What is the she-cession?

AboveBoard | Apr 27, 2022

Lessons from the COVID-19 recession’s impact on working women

In May 2020, the outlook for working women seemed dismal.

Unemployment data at the time showed that women accounted for more than half of the 20 million jobs lost in April 2020, leading many to the conclusion that a female recession or she-cession was underway. 

She-cession, a moniker coined by the President and CEO of the Institute for Women’s Policy Research C. Nicole Mason, refers to the COVID-19 pandemic’s disproportionate adverse effects on women in the workforce. The nickname is a nod to the man-cession of 2008-2009.

The she-cession is real. In fact, a 2021 working paper from the International Monetary Fund (IMF) points to the reality that “COVID-19 crisis employment losses have been larger for women than for men." But the story of the she-cession is larger than just employment losses. Research from Harvard University's Claudia Goldin, an economic historian and labor economist, confirmed the she-cession phenomenon while also offering further insight into how women, particularly women of color and/or women without college degrees, were affected. 

Understanding the she-cession matters. The COVID-19 pandemic-induced female recession offers unparalleled insight into strategies and best practices that employers can implement in order to support women and their flourishing both inside and outside the workplace.

The she-cession’s impact on families

Data from the first nine months of the pandemic “points to a significant employment penalty for women throughout the pandemic, especially for the mothers of young children,” according to the IMF. Their research goes on to confirm that “women with young children have been the most affected by the crisis,” making up 45 percent of the increase in the employment gender gap.

“As schools closed at the onset of the crisis, this group of women experienced larger employment losses than other women and men with or without young children. These women also witnessed a milder recovery in employment than others over the subsequent months. Further, the less educated among these women experienced greater job losses,” according to the IMF’s research.

While childcare hours increased for both working custodial fathers and mothers, there was an “exceedingly heavy load” on working women. The demands put on caretakers due to the COVID-19 pandemic were extraordinary, and many of the pressures placed on women compounded, especially for the many who managed to keep their jobs.

Resiliency during the female recession came with a mental toll health toll. Employed parents reported feelings of apathy, fatigue, and burnout in a December 2021 McKinsey & Company survey.

“The real story of women during the pandemic is that they remained in the labor force and stayed on their jobs, as much as they could,” according to Goldin.

The she-cession’s educational divide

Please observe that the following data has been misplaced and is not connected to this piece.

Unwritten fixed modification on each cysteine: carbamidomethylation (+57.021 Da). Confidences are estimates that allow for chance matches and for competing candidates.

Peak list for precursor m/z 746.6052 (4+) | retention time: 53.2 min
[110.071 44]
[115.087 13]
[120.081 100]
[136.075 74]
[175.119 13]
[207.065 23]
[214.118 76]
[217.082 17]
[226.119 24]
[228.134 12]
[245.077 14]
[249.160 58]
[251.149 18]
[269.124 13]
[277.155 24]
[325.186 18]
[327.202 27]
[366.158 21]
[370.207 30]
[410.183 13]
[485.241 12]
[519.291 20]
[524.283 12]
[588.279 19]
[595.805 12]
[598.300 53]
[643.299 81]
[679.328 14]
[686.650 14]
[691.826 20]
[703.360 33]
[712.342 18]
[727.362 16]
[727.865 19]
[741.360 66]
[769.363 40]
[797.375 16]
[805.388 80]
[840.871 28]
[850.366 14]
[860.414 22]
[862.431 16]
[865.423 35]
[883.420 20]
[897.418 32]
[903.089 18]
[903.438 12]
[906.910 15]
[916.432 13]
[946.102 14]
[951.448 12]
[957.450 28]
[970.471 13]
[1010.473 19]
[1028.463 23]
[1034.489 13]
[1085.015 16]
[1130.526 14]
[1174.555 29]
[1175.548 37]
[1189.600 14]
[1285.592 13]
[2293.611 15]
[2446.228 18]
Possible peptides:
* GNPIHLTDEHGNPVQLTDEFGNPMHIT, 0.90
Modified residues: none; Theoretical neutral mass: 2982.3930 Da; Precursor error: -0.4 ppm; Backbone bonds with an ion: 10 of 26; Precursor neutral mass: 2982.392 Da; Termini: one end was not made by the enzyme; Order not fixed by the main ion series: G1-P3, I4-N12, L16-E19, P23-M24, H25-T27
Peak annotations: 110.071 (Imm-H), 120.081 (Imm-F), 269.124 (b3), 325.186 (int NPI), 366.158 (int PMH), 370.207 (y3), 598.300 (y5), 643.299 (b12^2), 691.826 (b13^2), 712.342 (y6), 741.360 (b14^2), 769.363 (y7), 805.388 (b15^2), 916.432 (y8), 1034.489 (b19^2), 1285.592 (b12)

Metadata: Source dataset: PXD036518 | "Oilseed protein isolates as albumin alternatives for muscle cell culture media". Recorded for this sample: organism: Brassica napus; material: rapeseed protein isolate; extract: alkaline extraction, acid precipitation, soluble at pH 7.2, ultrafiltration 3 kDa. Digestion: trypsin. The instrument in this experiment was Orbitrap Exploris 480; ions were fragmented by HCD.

Ultimately, researchers found that the COVID-19 pandemic's effects on employment losses were more pronounced "between education groups rather than between genders within educational groups."

The educational gap is a particularly wide chasm for women, who made up about 60 percent of employees in fields that were largely shut down by the pandemic. These industries include the hospitality and travel sectors as well as the provider of many in-person services, like restaurants and retail. 

For the most part, educated workers have the option to work remotely and thus more safely, leaving employees without workplace alternatives in a dilemma. In fact, the Wall Street Journal recently reported that about three million workers who exited the workforce during the pandemic plan to stay out indefinitely. Of these workforce dropouts, most "tend to be women, lack a college degree and have worked in low-paying fields."

These losses were acutely felt by Black women, according to both the IMF and Goldin's findings. “Black women who were not college graduates were hardest hit in terms of their employment and their labor force participation," Goldin wrote.

Lessons from the she-cession

The good news is that in 2021, nearly a million women returned to work, according to reporting from The 19th. 

While the pandemic’s female recession brought to the forefront some of the main challenges working women face, it also highlighted some ways in which communities and organizations can support the women in their ranks, including:

  • Offering flexible work arrangements where possible, e.g. flexible hours, remote work, etc. Where such measures are not possible, implementing public health procedures that keep workers safe.
  • Expanding parental or sick leave policies, including for employees who are taking care of family members.
  • Limiting additional childcare burdens, e.g. providing on-site or subsidized childcare. 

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